Inheritance Rights of a Spouse after Divorce

Remember, inheritance in this case refers to giving something owned solely by you to your ex spouse after your death. The ex spouse will still own all property that is solely theirs and half of any property for which you are co-owners. While it may be fairly simple to protect your individual assets, jointly owned property is another story.

  • This situation with co-ownership might be extremely complex and stressful for your remaining beneficiaries if you do not settle the issues before your death.
  • There are limited options, including selling the properties and splitting the money, one of you buys out the other, or co-ownership with a willing beneficiary.
  • If you have children together and your ex has custody after your death, they will probably retain the house, as long as they can afford it.
  • A financial restraining order can be obtained that prevents you from removing your spouse as beneficiary on any documents, such as life insurance policies or other payable on death accounts, wills, and transfer on death property after filing for divorce. In some states financial restraining orders are automatic.

In general, if you make the effort, you will be able to limit, or possibly even eliminate, how much inheritance your ex gets. How much depends on your state laws. 

Most states automatically revoke bequeaths (gifts in a will) to the ex-spouse once the divorce becomes final, similar to what would happen if they died before you.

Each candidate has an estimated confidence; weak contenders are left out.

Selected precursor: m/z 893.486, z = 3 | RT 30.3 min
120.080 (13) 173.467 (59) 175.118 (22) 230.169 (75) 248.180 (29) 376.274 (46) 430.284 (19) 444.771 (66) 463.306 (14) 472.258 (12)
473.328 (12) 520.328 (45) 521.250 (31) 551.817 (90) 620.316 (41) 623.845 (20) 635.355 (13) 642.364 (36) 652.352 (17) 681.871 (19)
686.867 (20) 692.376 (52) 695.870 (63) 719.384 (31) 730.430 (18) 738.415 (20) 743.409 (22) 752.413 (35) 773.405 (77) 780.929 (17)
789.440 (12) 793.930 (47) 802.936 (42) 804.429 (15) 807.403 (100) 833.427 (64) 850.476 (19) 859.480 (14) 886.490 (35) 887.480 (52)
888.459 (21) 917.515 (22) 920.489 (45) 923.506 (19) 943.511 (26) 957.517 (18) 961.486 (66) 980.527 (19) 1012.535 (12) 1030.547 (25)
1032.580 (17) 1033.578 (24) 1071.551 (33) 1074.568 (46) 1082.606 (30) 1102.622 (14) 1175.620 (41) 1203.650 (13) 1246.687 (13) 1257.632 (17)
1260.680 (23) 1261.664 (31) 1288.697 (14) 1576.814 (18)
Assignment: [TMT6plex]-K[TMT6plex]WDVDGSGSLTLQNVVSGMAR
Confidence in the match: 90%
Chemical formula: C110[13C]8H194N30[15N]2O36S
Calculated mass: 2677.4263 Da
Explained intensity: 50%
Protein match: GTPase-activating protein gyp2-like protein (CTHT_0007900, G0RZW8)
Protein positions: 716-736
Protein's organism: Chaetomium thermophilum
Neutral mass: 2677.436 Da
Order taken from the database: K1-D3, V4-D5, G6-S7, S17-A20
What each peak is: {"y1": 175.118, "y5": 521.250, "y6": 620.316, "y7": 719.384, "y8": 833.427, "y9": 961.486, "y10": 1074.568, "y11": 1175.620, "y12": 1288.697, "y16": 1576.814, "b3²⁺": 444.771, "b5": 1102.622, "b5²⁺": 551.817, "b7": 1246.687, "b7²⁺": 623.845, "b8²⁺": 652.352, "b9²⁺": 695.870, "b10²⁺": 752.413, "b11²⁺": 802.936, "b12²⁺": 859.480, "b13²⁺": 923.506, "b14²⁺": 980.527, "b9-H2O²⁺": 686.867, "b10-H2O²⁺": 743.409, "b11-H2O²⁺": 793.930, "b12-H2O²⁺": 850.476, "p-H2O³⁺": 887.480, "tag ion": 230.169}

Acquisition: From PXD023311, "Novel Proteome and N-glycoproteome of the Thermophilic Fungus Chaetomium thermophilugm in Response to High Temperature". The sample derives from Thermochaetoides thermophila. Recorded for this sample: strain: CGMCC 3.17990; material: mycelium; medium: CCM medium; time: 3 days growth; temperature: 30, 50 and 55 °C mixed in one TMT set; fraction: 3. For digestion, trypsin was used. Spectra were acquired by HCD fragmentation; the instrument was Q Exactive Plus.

• In some of these states bequeaths to your ex’s relatives (by blood, adoption, or marriage) are also revoked by the divorce, including your stepchildren.
  • In other states, a divorce has no effect on bequeaths to your ex-spouse.
  • For any beneficiaries not routinely revoked you will need to update your will to prevent unintentional gifts to any of them.

If your spouse was a beneficiary, the property would pass to any alternate (contingent) beneficiary you have named.

  • If no alternate beneficiary is named, but your will names a “residuary beneficiary,” they would inherit.
  • If your will doesn’t name a residuary beneficiary, that property is handled as if there were no will, and the court will distribute it to the closest surviving relatives, according to state law.

No matter what your state does, it is best to create a new will after a divorce becomes final to avoid any confusion, especially if you did want to leave them something.

  • A new will revokes all of the old ones.
  • If you die before the divorce is final, the will stands.

Even if you do disinherit your ex-spouse, you may not be off the hook for these properties.

There are many legal ways that could result in your ex getting part of your estate. For example, your ex:

  • is one of the people allowed to go to court and contest your will.
  • may be able to claim some of your pension based on how long you were married

Inheritance Rights of Children

Unlike your spouse, your children do not have a legal right to inherit your property. However, unless you leave everything to your spouse, getting an inheritance is the default if all you do is not include them in your will. 

The law protects children by presuming that omissions, whether intentional or unintentional, are accidental.

This protects children that were born or adopted after your will was created if you do not update your will to include them.

If the disinheritance is intentional, your will should state this explicitly or the default kicks in.

  • Disinherited children are allowed to contest the will to invalidate it and inherit part of your estate under state intestacy statute.
  • The surviving spouse does have the final say on the inheritance of the property, so it is certainly possible for any intentionally omitted children to get inheritance from them.

Inheritance Rights of Grandchildren

Your grandchildren would only have a legal right to inherit your property if their parent who is your child is deceased, and only in some states. As with a child, a grandchild can inherit your property under these restrictions only if it is explicitly stated that they are intentionally being omitted.

General References